+ ~ -
Please report pronunciation problems here. Select and sample other voices. Options Pause Play
Report an Error


ON New Year's Day in the year 1837, a
traveller was proceeding, in a native boat, on
a difficult exploration up the river Berbice
in Demerara, when, on arriving at a point
where the river expanded and formed a
currentless basin, his attention was attracted
to the southern margin of the lake by an
extraordinary object. He caused his crew
to paddle quickly towards it. The nearer
he approached, the higher his curiosity was
raised. Though an accomplished botanist,
and especially familiar with the Flora of South
America, he had never seen anything like it
before. It was a Titanic water-plant, in size
and shape unlike any other known plant. "I
felt as a botanist," says Sir Robert Schomburgk
''and felt myself rewarded! All calamities
were forgotten. A gigantic leaf, from five to
six feet in diameter, salver-shaped, with a
broad rim, of a light-green above, and a vivid
crimson below, rested upon the water! Quite
in character with the wonderful leaf was the
luxuriant flower, consisting of an immense
number of petals, passing in alternate tints
from pure white to rose and pink" [and,
in some instances, measuring fifteen inches
across]. "The smooth water was covered
with blossoms, and, as I rowed from one to
the other, I always observed something new
to admire."

Such flowers Polyphemus must have
gathered for Galatea's nosegay; but Sir Robert
Schomburgk, not content with mere flowers,
dug up whole plants; and sent first them, and,
afterwards seeds, to England, where the
magnificent lily was named the "Victoria Regia."
After some unsuccessful attempts, the task of
forcing it to blossom in an artificial climate,
was confided to Mr. Paxton, the celebrated
horticulturist of the Duke of Devonshire's
celebrated Chatsworth.

Mr. Paxtona man of high scientific attainments
is not a mere academic savant. His
Alma Mater is Nature. When the Victoria
Regia was to be flowered, Mr. Paxton
determined to imitate Nature so closely as to make
that innocent offspring of the Great Mother
fancy itself back again in the broad waters
and under the burning heats of British Guiana.
He deceived the roots by imbedding them in
a hillock of burned loam and peat; he deluded
the great lubberly leaves by letting them float
in a tank, to which he communicated, by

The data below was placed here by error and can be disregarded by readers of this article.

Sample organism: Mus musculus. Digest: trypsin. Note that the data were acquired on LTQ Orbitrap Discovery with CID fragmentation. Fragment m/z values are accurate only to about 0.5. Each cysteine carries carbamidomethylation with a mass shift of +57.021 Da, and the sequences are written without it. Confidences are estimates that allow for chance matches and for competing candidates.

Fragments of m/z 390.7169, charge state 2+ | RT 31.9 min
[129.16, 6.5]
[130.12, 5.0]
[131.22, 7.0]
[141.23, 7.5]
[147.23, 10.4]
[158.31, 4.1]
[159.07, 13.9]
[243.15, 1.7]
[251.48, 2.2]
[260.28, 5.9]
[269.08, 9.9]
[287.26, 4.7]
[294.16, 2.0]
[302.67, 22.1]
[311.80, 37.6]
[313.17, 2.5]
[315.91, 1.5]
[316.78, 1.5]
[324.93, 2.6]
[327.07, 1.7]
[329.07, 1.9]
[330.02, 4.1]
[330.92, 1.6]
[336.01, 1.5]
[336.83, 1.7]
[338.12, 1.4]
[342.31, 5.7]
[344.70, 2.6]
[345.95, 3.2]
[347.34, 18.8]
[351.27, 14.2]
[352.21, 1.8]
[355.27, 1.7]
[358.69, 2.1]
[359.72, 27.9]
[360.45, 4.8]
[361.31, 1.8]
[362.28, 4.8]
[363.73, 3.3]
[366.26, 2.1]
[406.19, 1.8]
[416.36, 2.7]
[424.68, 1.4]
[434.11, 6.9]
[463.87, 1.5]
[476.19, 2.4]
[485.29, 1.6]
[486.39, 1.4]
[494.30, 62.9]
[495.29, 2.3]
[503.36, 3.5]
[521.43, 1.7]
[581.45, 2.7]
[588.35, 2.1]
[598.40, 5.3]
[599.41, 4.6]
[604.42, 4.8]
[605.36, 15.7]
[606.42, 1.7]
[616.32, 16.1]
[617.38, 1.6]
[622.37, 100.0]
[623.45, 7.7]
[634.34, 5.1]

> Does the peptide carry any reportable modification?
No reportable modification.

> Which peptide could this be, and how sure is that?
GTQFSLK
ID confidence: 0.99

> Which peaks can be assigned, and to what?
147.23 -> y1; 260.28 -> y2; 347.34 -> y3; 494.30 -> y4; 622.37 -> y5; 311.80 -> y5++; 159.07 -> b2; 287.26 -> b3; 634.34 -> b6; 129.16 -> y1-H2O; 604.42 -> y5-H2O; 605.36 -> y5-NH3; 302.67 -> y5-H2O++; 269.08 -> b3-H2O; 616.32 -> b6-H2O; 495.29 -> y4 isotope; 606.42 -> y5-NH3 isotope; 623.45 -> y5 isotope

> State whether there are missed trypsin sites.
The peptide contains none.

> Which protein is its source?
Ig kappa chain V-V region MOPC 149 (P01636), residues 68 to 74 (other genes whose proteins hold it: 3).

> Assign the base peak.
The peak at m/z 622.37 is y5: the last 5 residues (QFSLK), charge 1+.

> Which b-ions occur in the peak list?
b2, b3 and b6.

means of a little wheel, the gentle ripple of
their own tranquil river; and he coaxed the
flower into bloom by manufacturing a
Berbician climate in a tiny South America,
under a glass case.

With that glass case our history properly
commences. In imitation of a philosophic
French Cook, who began a chapter on stewed-
apples with an essay on the Creation, we have
thought it wise to start with the parentage
and gestation, before proceeding to the birth
and development of the Great Giant in Hyde
Park; for by a curious apposition, the first
parent of the most extensive building in
Europe was the largest known floral structure
in the world. Although, co-relatively, they
differ as widely as the popular disparity of
St. Paul's and a China orange; yet the one
proceeded from the other, as consequently as
oaks grow from acorns.

Mr. Paxton had already effected many
improvements in horticultural buildings; the
workmanship of which has always been
unnecessarily massive. With the conviction
that glass houses are not Egyptian tombs
built for darkness and eternity, he set about
making them lighter than of old, both as
regards actinism and architecture. He
discarded as much as practicable all ponderous
and opake materials. He pared away all
clumsy sash-bars, whose broad shadows
robbed plants of the sun's light and heat during
the best parts of the day; he abolished dirty
and leaking overlaps, by using large panes,
and inserting them in wooden grooves,
rendered water-tight by a sparing use of putty.
Lastly, finding, that into the ordinary sloping
roof the sunbeams enter at an indirect and
unprofitable angle, Mr. Paxton invented a
horizontal glazing composed of angular
ridges, the glass presenting itself to the sun's
rays so as to admit them to the plants in
a straight line at almost any time of day; but
especially early and late.

In a green-house constructed with some
of these improvements, and acclimated as
we have already explained, a Victoria Regia
was planted on the tenth of August, 1849.
So well had everything been prepared for
its reception, that it flourished as vigor-